Greenhouse Energy Conservation Strategies
Alternative Energy Sources for Greenhouses
While the large majority of energy used in by greenhouses still comes from fossil fuels (coal, oil, and natural gas), there is also tremendous growth in alternative energy technologies. Alternative energy is a term for any nontraditional energy form, source, or technology differing from the current popular forms, sources, or technologies. Today, it is generally used in the context of an alternative to energy deriving from popular fossil fuels and thus includes energy derived from such environmentally preferred sources as solar, water power, biomass, wind, and geothermal.
Biomass is a renewable energy source not only because the energy in it comes from the sun, but also because biomass can re-grow over a relatively short period of time compared with the hundreds of millions of years that it took for fossil fuels to form.
Biomass Boilers and Furnaces
A boiler heats a liquid such as water or makes steam, while a furnace heats air directly. Whether to choose a boiler or a furnace in part depends on the heating system location and the number of greenhouses the system will service. A boiler can be centrally located on the site and the hot water piped to the greenhouse, which allows more options for distributing the heat in the greenhouse.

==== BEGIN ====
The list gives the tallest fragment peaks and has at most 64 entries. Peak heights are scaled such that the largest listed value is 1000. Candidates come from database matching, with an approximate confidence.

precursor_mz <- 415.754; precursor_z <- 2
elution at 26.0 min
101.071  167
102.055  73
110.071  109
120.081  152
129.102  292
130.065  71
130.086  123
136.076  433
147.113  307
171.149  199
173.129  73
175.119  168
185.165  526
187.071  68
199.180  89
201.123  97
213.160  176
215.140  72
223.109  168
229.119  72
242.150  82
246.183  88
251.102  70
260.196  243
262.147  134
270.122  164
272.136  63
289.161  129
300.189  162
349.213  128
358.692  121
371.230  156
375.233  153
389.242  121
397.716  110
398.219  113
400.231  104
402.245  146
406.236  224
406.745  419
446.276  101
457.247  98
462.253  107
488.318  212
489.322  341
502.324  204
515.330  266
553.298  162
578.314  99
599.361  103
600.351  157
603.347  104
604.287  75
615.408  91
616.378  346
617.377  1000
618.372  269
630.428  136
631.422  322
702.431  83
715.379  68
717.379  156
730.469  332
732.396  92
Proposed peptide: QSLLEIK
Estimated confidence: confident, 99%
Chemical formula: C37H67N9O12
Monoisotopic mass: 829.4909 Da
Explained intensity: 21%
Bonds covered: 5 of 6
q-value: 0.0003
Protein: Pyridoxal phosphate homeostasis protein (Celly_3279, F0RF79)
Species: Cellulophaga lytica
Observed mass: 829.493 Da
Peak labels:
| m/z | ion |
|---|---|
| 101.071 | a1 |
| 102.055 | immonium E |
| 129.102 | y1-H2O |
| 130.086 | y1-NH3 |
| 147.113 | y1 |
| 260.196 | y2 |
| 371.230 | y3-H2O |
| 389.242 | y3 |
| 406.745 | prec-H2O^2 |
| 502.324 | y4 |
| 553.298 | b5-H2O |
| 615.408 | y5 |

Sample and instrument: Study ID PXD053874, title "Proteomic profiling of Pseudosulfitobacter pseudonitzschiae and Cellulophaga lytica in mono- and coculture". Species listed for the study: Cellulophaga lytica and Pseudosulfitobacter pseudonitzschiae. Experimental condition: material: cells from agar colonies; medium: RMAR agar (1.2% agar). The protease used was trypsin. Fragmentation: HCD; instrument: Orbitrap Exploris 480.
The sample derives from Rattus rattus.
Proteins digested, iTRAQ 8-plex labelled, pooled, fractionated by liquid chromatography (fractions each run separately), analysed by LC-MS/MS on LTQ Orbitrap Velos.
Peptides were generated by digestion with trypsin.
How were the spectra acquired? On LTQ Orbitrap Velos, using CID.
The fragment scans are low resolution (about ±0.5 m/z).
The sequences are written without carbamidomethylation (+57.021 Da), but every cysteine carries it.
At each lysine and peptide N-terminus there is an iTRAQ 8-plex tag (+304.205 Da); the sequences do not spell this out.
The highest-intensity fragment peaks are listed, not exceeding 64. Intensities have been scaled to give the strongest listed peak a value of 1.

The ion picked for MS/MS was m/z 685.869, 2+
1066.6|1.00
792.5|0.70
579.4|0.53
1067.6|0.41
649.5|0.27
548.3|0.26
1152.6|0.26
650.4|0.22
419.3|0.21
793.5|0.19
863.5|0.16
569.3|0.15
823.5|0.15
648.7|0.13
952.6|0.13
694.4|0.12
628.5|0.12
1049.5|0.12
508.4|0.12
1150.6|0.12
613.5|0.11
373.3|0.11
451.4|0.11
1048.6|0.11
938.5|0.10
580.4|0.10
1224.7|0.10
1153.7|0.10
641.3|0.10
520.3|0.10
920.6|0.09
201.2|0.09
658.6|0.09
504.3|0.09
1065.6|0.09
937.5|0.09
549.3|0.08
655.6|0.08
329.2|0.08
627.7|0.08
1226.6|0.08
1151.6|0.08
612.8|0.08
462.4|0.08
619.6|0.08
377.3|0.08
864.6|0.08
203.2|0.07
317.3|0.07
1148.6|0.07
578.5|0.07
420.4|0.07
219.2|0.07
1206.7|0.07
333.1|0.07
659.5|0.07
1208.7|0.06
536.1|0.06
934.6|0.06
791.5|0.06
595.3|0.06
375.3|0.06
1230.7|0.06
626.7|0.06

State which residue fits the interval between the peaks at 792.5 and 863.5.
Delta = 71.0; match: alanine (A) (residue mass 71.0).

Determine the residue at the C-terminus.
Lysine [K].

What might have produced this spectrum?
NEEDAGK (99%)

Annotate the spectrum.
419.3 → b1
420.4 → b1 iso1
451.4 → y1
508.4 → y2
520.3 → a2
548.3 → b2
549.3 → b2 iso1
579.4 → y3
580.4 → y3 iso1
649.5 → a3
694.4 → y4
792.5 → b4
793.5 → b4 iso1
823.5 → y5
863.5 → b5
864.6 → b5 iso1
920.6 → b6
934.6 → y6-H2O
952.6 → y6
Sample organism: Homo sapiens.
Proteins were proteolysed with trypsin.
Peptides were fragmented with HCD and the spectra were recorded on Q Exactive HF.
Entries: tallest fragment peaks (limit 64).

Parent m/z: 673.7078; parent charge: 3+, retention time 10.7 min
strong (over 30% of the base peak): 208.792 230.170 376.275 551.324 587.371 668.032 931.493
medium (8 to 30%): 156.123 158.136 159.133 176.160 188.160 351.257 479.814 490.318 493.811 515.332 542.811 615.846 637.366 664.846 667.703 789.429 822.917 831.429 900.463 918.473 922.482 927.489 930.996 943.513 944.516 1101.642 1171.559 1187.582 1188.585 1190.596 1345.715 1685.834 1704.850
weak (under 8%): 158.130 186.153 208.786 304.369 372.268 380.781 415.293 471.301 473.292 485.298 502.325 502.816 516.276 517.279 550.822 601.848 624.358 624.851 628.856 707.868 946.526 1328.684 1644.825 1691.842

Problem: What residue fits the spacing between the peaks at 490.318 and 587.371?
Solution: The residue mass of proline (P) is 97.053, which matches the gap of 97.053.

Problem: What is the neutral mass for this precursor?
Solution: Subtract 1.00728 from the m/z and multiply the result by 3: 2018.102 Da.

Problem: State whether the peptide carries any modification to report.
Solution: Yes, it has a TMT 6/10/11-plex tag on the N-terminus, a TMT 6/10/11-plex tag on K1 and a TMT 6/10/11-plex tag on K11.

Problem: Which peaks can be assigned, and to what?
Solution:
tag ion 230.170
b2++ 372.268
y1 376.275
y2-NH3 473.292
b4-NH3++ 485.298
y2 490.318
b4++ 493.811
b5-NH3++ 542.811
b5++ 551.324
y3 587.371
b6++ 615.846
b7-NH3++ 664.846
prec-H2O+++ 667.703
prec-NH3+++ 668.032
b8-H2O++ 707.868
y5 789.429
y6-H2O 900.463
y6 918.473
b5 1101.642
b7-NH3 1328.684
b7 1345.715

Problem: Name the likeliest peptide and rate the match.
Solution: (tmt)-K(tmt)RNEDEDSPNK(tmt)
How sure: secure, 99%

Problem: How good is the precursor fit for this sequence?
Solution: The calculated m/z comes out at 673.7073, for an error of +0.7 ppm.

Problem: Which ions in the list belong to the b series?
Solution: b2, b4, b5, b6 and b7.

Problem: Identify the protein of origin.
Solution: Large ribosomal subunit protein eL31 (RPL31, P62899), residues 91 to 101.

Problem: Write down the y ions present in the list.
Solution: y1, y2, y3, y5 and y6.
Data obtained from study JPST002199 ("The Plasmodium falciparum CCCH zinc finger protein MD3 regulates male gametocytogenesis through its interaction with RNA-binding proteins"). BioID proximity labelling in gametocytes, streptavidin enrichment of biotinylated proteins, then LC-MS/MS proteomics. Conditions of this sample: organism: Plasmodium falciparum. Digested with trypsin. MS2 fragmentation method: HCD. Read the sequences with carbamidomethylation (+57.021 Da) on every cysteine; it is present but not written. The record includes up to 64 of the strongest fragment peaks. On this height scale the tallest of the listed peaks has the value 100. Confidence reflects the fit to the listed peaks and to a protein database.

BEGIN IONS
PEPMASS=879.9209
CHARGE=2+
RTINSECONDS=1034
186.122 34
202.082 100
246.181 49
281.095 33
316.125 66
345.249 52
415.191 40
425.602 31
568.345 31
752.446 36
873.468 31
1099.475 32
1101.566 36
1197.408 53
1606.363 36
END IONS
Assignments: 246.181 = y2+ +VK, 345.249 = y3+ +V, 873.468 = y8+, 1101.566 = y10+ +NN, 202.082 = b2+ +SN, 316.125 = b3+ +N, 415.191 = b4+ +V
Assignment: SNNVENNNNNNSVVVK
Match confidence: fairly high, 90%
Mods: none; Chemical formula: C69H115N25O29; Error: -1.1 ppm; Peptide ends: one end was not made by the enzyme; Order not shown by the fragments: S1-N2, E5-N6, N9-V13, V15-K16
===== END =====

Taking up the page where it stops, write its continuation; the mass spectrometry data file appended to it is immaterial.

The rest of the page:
Components of Biomass Systems
Regardless of the end user being served, large-scale biomass systems generally require a similar integrated network of components, the complexity of which will vary according to the heat output and the type of fuel. The following is a brief description of these components.
Greenhouses were used as solar collectors long before scientists began the search for efficient methods of storing and using the sun's energy. As a solar collector, the greenhouse catches and stores solar energy. Unfortunately, the amount of heat retained in the greenhouse is not enough to maintain the desired temperature through the long nights of winter. However, it is very possible to store the solar energy collected during the day to meet part of the heat requirements at night. Two of the most commonly used methods for storing solar energy
Active Solar Techniques
Solar Photovoltaics. Photovoltaic (PV) systems convert solar radiation to electricity via a variety of methods. The most common approach is to use silicon panels, which generate an electrical current when light shines upon it.
Solar Thermal Systems. Solar thermal systems seek to store heat from the sun that can be used for a variety of purposes. Solar thermal systems allow for energy collection during the sunnier months of the year, to be used during the darker (and colder) months. Long-term storage requires large insulated holding tanks or other means to contain the energy.
Passive Solar Techniques